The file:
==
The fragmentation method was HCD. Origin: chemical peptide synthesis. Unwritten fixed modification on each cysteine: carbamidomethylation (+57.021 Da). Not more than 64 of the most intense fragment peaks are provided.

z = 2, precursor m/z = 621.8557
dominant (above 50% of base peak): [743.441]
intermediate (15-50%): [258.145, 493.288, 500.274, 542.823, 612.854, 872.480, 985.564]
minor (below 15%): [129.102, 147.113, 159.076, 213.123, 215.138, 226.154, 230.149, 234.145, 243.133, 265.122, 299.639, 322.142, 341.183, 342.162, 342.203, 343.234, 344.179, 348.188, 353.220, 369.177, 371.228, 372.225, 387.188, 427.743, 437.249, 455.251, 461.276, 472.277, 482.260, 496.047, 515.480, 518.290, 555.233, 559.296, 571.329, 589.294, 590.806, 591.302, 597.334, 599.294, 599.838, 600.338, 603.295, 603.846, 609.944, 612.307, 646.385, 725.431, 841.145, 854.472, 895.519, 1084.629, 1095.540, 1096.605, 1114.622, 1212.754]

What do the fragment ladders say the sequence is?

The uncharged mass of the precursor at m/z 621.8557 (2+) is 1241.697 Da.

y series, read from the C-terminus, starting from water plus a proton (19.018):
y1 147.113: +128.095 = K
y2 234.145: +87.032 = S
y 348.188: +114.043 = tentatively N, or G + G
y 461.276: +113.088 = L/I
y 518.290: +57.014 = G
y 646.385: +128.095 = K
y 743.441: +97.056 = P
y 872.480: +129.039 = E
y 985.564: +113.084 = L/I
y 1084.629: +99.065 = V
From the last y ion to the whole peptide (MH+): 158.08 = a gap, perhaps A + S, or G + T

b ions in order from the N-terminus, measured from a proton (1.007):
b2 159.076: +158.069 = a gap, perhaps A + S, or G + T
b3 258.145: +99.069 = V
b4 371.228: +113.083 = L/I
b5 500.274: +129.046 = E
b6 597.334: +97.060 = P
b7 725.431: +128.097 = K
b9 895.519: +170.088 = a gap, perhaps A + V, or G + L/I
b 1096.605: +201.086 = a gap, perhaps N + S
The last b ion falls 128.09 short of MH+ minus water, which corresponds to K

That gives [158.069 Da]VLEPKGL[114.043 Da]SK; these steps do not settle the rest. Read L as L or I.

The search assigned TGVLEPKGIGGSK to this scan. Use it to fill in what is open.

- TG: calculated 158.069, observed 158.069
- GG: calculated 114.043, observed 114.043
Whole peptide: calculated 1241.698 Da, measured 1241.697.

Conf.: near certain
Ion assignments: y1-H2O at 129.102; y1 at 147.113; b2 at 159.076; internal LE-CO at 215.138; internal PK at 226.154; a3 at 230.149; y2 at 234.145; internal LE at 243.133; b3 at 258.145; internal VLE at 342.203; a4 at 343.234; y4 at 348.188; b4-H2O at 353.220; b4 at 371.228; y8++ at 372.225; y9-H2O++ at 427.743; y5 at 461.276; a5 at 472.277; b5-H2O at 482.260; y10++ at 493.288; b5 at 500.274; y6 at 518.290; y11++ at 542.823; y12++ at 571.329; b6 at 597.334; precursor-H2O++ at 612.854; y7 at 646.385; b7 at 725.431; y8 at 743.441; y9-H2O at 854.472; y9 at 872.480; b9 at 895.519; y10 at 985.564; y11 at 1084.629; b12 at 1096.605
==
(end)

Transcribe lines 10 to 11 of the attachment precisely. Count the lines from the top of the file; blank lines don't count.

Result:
y2 234.145: +87.032 = S
y 348.188: +114.043 = tentatively N, or G + G